The system absorbs and captures our images, selecting that which it considers interesting for the final work, which is continuously in the making. What emerges from the exhibition spaces is how artificial intelligence is a scientific discipline that studies and develops various technologies based on reasoning, on automatic learning, on representation of data, on planning, programming and the optimising of research input. A system that aims to build devices that are capable of solving complex problems in various areas of application. The development of AI is facilitated by continuous growth connected to the analysis of data, to computer security and ethics, also thanks to the support of digital infrastructures such as cloud computing, the internet of things, robotics and smartphones.

Alter 3 © Hiroshi Ishiguro, Takashi Ikegami and Itsuki Doi. Photo Tristan Fewings/Getty Images
Alter 3 © Hiroshi Ishiguro, Takashi Ikegami and Itsuki Doi. Photo Tristan Fewings/Getty Images

The section “Data Worlds” attempts to reveal how the artificial intelligence that is around us shapes our existence, both in the public and private sphere, through the media that we consume and the products that we purchase. Certain aspects of this semiosphere surrounding our daily lives are revealed, but many examples and sources of the pervasive nature of AI are invisible, interwoven into global systems that are so complex that they are impossible to understand fully. “Data Worlds” brings the reality of AI to the surface, investigating its hidden mechanisms and opening up a future that is often exciting and at times disturbing. One project that is indicative of this double and ambiguous dimension is that of the founder of the Algorithmic Justice League Joy Buolamwini, which examines racial and sexual prejudice in facial recognition software. The designer discovered that an artificial intelligence system detected her better when she wore a white mask. This led to the creation of Gender Shades.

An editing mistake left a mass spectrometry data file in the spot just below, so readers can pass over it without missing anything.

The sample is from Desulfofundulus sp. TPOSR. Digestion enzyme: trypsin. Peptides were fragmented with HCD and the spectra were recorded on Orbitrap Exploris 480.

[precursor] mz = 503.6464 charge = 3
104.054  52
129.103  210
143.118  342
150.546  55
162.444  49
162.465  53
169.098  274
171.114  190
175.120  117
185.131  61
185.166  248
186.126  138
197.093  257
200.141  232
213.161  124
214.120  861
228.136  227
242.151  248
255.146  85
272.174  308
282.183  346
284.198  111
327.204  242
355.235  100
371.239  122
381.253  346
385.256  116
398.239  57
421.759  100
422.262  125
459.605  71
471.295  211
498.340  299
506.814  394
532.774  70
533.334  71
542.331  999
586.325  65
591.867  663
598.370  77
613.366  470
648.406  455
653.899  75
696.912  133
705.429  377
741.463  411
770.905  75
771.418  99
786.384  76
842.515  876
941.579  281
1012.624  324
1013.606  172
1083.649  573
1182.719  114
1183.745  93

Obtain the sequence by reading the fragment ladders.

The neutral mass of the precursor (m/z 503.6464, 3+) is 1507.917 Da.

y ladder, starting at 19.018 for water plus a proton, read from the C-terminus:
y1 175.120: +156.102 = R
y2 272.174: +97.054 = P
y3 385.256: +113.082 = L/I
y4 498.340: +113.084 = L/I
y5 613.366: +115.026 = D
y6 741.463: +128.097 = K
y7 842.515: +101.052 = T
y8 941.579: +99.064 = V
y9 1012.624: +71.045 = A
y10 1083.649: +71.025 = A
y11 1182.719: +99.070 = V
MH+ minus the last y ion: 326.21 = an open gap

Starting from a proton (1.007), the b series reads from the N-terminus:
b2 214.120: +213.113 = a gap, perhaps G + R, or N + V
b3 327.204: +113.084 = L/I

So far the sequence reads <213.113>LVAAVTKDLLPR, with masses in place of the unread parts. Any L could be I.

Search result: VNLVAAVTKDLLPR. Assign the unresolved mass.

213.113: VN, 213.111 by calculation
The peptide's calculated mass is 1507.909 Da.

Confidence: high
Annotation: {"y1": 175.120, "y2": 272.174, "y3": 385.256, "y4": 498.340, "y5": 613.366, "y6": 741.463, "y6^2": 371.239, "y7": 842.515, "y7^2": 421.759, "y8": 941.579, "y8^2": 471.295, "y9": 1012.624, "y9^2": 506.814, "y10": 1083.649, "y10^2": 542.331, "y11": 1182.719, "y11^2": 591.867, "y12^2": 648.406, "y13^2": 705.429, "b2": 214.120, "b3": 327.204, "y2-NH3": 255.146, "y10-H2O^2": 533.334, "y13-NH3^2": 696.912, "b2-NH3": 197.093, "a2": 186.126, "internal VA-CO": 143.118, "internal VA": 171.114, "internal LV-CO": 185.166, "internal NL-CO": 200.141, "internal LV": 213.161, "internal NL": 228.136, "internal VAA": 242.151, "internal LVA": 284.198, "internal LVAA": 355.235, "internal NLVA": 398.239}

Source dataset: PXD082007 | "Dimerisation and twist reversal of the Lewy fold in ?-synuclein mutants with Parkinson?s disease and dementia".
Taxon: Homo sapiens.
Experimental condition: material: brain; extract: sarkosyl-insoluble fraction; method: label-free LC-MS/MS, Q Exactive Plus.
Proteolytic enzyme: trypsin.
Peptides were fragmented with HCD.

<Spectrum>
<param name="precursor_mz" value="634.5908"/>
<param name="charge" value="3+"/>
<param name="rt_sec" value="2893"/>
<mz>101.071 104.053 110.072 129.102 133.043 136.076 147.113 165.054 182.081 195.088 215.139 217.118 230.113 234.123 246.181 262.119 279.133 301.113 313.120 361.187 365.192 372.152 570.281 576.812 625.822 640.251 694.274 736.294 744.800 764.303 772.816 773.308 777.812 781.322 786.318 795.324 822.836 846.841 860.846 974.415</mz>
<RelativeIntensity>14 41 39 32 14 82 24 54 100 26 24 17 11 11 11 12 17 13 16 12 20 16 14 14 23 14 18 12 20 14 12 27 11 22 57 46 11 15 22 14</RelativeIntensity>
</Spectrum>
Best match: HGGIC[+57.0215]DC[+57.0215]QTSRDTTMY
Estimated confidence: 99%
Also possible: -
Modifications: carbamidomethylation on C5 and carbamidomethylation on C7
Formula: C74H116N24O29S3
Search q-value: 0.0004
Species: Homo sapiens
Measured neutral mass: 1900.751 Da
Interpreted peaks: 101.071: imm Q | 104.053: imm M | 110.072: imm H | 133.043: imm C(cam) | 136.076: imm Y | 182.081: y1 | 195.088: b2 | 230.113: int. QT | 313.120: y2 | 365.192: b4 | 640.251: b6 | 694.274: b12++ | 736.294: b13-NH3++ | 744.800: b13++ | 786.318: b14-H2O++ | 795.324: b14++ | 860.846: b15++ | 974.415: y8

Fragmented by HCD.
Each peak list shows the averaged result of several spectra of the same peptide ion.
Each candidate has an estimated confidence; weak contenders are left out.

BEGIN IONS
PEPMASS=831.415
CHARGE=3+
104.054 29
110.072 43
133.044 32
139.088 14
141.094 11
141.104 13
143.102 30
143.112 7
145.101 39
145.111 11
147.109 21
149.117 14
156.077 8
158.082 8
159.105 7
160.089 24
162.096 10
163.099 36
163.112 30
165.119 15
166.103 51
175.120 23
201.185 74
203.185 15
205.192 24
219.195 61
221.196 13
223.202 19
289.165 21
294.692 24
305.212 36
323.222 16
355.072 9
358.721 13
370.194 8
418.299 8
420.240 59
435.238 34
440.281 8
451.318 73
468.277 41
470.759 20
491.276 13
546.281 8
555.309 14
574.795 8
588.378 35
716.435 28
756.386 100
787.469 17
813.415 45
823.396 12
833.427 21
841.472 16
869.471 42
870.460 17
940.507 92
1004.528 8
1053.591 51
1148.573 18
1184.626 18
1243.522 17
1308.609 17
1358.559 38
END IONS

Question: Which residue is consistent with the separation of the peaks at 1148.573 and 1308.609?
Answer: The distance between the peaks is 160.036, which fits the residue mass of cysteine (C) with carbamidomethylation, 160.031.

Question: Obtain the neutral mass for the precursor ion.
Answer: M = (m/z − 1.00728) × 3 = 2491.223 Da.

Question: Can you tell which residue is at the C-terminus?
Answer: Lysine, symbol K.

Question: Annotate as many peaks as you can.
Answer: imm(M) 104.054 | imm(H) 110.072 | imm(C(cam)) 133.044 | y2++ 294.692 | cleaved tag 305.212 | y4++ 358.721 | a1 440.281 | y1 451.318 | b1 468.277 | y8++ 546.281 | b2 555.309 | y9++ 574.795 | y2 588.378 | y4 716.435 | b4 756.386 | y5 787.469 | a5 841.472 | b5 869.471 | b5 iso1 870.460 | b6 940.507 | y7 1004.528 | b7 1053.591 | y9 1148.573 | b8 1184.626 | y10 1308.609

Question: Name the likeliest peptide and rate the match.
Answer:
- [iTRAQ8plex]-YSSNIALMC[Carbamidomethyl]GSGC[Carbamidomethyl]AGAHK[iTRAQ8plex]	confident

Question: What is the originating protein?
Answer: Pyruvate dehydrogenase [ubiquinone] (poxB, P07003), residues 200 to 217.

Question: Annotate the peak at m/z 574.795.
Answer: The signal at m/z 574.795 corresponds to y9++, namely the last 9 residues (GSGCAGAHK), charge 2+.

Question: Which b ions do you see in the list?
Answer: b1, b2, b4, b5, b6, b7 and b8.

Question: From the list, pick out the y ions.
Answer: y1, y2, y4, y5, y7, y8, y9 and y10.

Circuit Training © Mario Klingemann. Photo Tristan Fewings/Getty Images
Circuit Training © Mario Klingemann. Photo Tristan Fewings/Getty Images

The fourth and final section, “Endless Evolution”, presents us with a beautiful work by Massive Attack, the legendary 1990s triphop group, which celebrates the twentieth anniversary of its most important album, Mezzanine. The project aims to create an artistic work that focuses on the extraordinary possibilities for conflict that music and technology generate when they clash. Mezzanine exists in a neural network and visitors influence the sound through their movements. An open work that looks to the future and invites us to reflect on the laws of “nature” and on how artificial life forms are part of our daily lives. What will the possibilities be for coexistence?

Exhibition title:
AI: More than Human
Barbican Centre
Opening dates:
until 26 August 2019
Silk St, Barbican, London